In the last three decades, the investment in electricity and water has outperformed the GDP growth in other sectors with occasional exemption of the construction sector, particularly in recent years. This development has been possible basically to the liberalization of the energy sector, the enlargement of the energy grid, and the economic growth perspectives which implied an increasing demand for energy. The water sector has also seen some improvement, although some challenges remain in this area.
The energy supply capacity in Peru has changed from 60% hydroelectric/40% Thermoelectric ratio in 1995 to 30% hydroelectric/70% thermoelectric in 2014, mainly due to the large investments in the latter given the large gas reserves found in Camisea and in operation in the last ten years. In fact, effective energy production has seen a soaring increase of 75% since 2008 whilst hydroelectric power generation has only increased in 12%. As a result, the current ratio Hydro/Thermo energy supply to the market has gone from 60/40 to 50/50.
Additionally, the Peruvian government is committed to increase the use of renewable energies up to 5% of total energy production. Hence, it is promoting investments through public tenders for biofuels, wind and solar energy plants. In 2012, the first solar energy plants feeding the national energy grid with 200 Gwh began operations and by the end of 2014 granted Ergon Peru the project to build 500,000 solar panels in rural areas. Likewise, at the beginning of 2014 the first wind power turbines began operations supplying additional 257 Ghw to the national energy system.
Alternative energies have a vast potential in Peru which could lead the country to become a major player in energy generation in the region. In fact, according estimates of the Ministry of Energy and Mines, the current power generation based on renewable resources represents less than 10% of the total capacity of more than 83,000 MW. The access to regional markets through an interconnected system and the efforts to bring electricity to rural areas, which today represent a national coverage of 93% (in 2008 it was only 84%), shows a sector with big potential for investors. To know more about the energy sector, please visit the site of the Ministry of Energy and Mines or download the National Energy Plan 2014 – 2025.
A similar situation but with major differences can be seen in the water sector. Peru has 2'043.548 million cubic meters (MCM) per year flowing by 106 watersheds. It also has 12,200 lakes in the highlands and more than 1,007 rivers, with an average water availability of 2,458 MMC mainly concentrated in the Amazon Basin. However, its availability in the country is irregular, since nearly 70% of the rains occur between the months of December and March, contrasting with periods of extreme aridity in other months.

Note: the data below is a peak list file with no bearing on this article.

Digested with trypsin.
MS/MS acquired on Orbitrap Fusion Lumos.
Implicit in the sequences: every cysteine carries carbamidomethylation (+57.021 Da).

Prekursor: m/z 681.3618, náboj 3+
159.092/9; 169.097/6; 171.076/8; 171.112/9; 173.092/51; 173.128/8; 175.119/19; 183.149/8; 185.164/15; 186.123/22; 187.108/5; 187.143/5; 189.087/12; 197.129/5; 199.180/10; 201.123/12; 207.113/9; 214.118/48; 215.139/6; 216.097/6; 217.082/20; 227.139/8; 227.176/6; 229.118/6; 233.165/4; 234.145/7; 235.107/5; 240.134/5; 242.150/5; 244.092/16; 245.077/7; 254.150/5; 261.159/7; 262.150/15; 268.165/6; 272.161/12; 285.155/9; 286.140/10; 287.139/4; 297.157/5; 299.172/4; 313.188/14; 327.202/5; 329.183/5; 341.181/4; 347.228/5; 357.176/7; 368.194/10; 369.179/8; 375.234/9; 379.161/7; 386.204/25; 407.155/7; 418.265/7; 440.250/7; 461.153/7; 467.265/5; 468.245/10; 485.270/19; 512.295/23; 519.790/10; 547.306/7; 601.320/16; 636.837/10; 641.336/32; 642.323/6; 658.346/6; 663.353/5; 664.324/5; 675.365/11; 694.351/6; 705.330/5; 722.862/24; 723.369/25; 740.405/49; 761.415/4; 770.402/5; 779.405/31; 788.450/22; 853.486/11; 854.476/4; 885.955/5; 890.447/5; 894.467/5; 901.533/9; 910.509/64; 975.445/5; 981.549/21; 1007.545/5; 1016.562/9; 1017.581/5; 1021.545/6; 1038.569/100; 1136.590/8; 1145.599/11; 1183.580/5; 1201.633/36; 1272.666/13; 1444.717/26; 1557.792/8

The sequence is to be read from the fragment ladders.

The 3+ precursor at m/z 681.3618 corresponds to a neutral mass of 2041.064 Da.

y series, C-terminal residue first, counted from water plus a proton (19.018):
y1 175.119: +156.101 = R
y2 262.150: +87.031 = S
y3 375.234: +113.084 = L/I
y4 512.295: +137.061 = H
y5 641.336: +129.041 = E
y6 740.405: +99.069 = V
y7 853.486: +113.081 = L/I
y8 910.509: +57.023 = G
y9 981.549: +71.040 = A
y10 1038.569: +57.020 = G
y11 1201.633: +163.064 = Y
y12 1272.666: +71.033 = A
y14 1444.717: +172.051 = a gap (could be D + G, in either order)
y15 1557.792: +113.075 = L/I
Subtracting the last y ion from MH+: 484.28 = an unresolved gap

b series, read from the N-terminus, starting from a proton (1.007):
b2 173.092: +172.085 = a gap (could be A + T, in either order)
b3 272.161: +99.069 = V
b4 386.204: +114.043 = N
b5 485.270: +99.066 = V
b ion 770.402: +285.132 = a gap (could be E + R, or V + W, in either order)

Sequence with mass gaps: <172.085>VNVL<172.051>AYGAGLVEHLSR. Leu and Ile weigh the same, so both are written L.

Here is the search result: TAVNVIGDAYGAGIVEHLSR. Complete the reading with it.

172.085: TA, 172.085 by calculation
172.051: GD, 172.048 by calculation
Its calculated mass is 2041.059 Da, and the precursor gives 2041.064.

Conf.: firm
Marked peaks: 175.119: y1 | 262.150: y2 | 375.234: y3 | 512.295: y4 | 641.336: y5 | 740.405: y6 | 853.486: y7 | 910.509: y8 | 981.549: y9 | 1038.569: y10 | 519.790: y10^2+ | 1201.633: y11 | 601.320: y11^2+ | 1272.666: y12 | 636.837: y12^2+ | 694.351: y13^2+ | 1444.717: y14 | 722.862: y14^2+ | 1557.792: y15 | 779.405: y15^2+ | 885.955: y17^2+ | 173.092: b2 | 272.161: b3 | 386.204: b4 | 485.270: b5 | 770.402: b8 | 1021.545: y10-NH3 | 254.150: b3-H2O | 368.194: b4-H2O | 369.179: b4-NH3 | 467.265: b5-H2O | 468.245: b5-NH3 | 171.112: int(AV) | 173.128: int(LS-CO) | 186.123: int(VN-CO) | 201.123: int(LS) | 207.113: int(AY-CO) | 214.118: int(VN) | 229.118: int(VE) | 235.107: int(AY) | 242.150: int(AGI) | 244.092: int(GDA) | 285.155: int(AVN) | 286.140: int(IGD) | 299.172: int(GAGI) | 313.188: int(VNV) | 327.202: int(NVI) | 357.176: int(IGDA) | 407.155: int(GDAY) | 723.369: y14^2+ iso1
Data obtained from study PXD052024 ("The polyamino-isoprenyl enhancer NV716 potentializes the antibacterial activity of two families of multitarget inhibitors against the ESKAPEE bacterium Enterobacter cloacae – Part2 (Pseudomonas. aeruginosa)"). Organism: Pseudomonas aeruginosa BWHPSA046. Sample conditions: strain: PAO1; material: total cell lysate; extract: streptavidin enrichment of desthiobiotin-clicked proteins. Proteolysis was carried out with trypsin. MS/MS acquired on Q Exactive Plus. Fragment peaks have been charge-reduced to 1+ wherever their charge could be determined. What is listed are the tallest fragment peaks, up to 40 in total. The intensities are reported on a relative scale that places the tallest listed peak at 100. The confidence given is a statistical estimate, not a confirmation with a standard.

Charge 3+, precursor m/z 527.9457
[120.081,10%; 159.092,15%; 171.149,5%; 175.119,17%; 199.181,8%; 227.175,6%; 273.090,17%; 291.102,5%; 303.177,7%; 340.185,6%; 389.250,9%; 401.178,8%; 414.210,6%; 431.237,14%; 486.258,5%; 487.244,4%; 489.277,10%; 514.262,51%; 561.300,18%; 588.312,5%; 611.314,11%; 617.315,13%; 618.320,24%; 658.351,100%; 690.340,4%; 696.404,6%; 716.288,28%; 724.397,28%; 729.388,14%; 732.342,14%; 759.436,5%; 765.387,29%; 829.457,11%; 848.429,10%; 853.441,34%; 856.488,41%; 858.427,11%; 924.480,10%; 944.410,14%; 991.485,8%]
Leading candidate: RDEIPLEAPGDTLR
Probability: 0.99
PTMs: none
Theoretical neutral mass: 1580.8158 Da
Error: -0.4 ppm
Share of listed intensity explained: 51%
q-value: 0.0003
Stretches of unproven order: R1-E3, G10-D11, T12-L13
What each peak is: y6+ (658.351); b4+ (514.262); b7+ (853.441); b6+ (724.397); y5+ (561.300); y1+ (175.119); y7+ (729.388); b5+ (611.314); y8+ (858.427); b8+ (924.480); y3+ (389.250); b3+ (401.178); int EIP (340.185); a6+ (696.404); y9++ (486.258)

.Peru has three drainage basins: the Atlantic (97.7% of water resources), the Pacific (1.8% of water resources) and the Titicaca (the remaining 0.5%) . Ironically, a large part of the population is located mainly in the Pacific basin, creating a problem of water stress. As a result, 9 out of 10 Peruvians live in arid, semi-arid and sub-humid areas.
Thus, although Peru has the highest per capita availability of renewable fresh water in Latin America (74.546 MMC / person per year), the distribution of water resources is asymmetrical. Distribution of urban concentration and productive activities do not fit water availability in the three drainage basins, creating a situation in which the demand for water is greatest in areas where the availability and water is scarce.
To deal with this reality, the Peruvian government issued in 2012 the National Policy on Water Resources, also known as Policy 33, and created the National Water Authority (ANA) as the governing body of the National System for Water Resources Management. This National Policy focuses relies in six pillars: Integrated water management; Awareness creating; Investment and financing of water infrastructure; Risk management and control of its uses; Information and multisectoral support; and, Institutional strengthening. More information about the National Policy of Water Resources can be found here.